Gay men’s focus on masculinity is most evident in the realm of
dating and sex (Jeffries, 2009;Malebranche,Fields,Brayant,&
Harper, 2009). In fact, numerous studies focused on gay men’s
personal advertisements have found that a large proportion of
gay advertisers overtly claim to possess masculine traits (e.g.,
being interested in sports, preferring beers over colorful cock-
tails, and purporting to be‘straight acting’) and that they desire
masculine mates (Bailey, Kim, Hills, & Linsenmeier, 1997;Bar-
tholome, Tewksbury, & Bruzzone, 2000;Phua,2007). This
desire is also reflected in the postings of online sites geared
towards facilitating sexual encounters (Logan, 2010; Ward,
2008) and in gay erotica (Joshi, 2003; Morrison, 2004). In all
these situations, the characteristics that are most undesirable
are those that are stereotypically feminine (for examples of
such postings, see Clarkson, 2006;Taywaditep,2001b).
Likewise, survey studies with gay men have yielded results
that support the idea that gay men scrutinize gender roles in them-
selves and in other gay men. For instance, gay men report neg-
ative attitudes towards gender atypical gay men (Skidmore, Lins-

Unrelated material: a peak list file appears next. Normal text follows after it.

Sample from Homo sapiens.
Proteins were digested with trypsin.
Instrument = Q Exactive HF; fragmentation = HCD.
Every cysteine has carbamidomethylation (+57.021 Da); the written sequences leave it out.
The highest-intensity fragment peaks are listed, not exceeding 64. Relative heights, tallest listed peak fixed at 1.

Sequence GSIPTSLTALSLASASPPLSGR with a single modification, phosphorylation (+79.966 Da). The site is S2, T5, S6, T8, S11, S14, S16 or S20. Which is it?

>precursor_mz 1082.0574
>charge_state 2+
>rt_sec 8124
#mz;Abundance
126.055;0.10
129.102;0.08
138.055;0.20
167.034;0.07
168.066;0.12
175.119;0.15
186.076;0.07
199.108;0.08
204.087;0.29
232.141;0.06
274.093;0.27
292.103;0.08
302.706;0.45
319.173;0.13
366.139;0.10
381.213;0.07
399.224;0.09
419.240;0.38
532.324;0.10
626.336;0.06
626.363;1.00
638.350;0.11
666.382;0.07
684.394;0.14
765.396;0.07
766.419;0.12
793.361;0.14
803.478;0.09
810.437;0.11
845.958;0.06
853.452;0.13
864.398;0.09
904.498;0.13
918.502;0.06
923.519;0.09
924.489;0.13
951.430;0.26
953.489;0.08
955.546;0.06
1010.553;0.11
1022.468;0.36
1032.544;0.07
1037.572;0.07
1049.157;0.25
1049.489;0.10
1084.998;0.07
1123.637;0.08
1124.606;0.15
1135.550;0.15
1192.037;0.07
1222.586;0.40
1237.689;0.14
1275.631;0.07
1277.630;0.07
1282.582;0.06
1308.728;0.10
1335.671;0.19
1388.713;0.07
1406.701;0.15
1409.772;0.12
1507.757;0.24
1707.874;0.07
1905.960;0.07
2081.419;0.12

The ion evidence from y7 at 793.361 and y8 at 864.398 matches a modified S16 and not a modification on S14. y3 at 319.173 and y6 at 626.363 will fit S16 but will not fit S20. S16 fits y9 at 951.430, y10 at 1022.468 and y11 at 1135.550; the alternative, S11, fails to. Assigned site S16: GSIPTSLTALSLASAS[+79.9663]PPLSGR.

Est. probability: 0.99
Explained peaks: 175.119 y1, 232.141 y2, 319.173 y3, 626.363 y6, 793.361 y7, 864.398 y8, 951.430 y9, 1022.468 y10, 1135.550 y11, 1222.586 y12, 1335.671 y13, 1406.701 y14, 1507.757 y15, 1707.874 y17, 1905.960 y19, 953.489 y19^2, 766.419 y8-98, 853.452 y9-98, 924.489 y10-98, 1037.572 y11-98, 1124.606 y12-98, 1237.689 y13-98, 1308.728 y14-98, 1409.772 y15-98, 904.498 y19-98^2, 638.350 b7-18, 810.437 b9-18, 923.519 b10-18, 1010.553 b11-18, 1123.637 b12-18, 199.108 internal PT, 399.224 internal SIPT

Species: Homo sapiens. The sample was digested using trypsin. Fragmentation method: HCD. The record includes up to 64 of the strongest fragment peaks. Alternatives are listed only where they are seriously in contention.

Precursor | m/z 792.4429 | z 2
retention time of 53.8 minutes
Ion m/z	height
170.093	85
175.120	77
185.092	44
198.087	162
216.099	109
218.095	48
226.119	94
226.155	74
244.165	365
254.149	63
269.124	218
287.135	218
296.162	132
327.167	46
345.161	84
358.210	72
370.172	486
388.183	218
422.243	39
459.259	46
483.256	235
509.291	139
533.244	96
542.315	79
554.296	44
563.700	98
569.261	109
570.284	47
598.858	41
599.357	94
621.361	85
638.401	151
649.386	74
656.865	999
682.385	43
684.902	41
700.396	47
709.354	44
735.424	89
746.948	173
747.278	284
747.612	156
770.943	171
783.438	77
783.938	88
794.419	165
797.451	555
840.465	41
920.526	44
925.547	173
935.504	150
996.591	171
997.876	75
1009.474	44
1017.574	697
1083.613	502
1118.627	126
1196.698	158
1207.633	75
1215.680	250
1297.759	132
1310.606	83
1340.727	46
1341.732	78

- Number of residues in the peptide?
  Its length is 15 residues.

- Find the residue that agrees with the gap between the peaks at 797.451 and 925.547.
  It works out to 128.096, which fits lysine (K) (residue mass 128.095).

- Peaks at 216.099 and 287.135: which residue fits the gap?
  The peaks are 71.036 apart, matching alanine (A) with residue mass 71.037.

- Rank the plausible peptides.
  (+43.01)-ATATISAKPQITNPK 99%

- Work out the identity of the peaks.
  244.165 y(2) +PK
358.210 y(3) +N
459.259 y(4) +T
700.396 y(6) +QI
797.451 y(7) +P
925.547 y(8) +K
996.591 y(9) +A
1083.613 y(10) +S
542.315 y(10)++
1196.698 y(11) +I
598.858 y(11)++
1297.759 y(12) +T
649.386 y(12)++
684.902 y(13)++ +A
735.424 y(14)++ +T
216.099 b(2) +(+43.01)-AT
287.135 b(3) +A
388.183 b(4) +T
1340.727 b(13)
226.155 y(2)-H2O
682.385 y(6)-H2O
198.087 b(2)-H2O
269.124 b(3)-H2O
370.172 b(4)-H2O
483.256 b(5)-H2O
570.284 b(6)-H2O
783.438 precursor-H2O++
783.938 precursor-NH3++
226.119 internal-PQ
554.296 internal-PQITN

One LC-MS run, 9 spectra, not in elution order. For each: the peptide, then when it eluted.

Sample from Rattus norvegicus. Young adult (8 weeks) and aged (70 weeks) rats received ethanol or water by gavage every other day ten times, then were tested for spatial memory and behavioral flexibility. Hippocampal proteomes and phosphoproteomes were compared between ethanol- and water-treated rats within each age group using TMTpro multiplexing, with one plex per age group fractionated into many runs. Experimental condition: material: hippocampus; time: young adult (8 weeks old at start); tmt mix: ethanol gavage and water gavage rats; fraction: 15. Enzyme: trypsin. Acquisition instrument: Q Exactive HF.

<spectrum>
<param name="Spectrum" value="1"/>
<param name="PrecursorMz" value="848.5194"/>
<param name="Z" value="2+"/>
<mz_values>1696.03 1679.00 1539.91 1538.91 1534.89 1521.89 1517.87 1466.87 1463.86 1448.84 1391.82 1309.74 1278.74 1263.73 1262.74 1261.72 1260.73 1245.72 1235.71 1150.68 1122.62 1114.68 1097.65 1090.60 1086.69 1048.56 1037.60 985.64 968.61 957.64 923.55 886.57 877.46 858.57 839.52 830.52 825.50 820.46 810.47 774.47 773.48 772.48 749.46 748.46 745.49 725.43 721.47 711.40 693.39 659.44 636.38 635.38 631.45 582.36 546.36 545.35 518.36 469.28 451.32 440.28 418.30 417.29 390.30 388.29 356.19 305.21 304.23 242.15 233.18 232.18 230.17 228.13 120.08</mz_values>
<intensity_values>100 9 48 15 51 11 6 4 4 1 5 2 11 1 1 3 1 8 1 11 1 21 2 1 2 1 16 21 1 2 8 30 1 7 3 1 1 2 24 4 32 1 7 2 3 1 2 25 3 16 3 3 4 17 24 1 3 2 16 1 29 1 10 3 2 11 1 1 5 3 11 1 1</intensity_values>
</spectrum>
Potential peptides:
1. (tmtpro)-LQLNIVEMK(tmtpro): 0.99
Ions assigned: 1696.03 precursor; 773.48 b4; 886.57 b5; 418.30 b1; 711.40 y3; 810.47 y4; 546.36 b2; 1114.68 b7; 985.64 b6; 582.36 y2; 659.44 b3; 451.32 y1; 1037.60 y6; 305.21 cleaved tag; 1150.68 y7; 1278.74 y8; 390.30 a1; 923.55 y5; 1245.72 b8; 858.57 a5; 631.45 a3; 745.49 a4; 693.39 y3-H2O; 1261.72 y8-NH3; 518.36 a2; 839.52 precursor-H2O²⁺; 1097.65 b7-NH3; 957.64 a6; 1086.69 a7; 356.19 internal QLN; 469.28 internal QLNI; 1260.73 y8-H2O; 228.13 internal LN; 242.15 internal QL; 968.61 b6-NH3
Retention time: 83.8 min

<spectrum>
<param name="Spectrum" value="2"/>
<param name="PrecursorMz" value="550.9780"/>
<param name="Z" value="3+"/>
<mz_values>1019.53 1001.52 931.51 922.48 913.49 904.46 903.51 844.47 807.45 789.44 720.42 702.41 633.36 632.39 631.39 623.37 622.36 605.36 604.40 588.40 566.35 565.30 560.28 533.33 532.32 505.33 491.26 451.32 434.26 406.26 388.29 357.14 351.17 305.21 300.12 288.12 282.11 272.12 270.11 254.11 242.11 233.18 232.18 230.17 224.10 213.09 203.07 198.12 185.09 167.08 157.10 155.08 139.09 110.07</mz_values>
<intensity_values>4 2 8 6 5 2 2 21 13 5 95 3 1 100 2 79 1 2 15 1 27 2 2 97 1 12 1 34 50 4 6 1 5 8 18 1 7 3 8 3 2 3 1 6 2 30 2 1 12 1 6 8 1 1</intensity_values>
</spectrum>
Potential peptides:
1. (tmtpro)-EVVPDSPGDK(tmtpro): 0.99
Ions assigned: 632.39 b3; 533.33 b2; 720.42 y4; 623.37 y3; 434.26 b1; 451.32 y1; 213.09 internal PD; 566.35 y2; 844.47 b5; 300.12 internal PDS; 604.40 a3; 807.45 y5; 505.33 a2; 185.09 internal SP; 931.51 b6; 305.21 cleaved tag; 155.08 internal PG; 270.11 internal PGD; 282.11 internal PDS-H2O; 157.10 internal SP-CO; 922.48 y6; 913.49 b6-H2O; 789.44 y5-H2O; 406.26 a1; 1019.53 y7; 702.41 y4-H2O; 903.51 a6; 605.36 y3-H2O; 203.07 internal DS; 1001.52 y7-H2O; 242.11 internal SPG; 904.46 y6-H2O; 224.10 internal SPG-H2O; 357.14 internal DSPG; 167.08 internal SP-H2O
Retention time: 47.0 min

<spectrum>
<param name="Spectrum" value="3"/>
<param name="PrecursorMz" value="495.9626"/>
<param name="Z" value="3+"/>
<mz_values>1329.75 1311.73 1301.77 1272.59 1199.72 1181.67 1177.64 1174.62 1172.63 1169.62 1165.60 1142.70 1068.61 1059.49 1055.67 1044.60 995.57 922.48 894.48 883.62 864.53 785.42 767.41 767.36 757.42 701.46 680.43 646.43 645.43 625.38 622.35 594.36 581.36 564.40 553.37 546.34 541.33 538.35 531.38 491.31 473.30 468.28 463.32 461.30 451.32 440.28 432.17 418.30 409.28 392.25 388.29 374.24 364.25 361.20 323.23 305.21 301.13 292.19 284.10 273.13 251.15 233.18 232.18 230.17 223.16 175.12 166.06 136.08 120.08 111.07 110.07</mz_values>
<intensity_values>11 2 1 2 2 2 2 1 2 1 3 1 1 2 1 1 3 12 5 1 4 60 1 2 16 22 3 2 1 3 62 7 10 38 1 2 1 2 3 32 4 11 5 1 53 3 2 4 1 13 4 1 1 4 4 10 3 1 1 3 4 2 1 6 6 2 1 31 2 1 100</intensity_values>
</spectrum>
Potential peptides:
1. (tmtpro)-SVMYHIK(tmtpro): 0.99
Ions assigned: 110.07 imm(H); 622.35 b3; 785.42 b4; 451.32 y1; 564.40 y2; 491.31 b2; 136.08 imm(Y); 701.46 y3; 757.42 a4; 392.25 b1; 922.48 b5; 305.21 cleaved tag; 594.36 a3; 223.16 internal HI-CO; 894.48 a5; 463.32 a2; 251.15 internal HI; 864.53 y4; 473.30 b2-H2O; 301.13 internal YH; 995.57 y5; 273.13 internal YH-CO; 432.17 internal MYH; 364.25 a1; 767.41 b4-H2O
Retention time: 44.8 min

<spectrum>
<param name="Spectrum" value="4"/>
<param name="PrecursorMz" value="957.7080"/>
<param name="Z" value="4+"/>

enmeier, & Bailey, 2006)andengageinbehaviorsthatwillbol-
ster their sense of masculinity (Duncan, 2007;Halkitis,Moeller,
&DeRaleau,2008;Mealey,1997). Finally, qualitative studies
have illustrated how traditional gender norms influence gay
men’s attitudes and behaviors, including whom they will asso-
ciate with (Manley, Levitt, & Mosher, 2007;Mosher,Levitt,&
Manley, 2006;Sa
´nchez, Greenberg, Liu, & Vilain, 2009).
Therefore, we were unsurprised by the responses we received
when we administered a survey that included two questions,
‘How important is it to you that you appear masculine in pub-
lic?’’ and‘‘How important is it to you that your partner (or any-
one you may be dating) appear masculine in public?’’ In gen-
eral, the univariate distributions forthese questions were heav-
ily skewed towards the‘‘extremely important’’ end of a 7-point
scale (Sa
´nchez et al., 2010). Furthermore, when we asked the
622 gay men in that survey to use a masculine–feminine con-
tinuum (1 =extremely feminine;7=extremely masculine) to
gauge how masculine–feminine they believed they were and
how masculine–feminine they would ideally like to be, we
found thatmost wanted to be slightly more masculine than they
believed they were (Cohen’s d=.42).
Some uncertainties were left from our previous methodology,
which were articulated by the anonymous peer-reviewers of that
report. First, when we asked the participants the aforementioned
questions on the importance of masculinity, it was unclear if they
were referring to looks or behaviors. Second, the same concern
was raised about the real versus ideal question: did they want to
look more masculine or did they want to act more masculine?
Third, we were criticized for using a dichotomous scale versus an
orthogonal scale for the real versus ideal question. That is, was it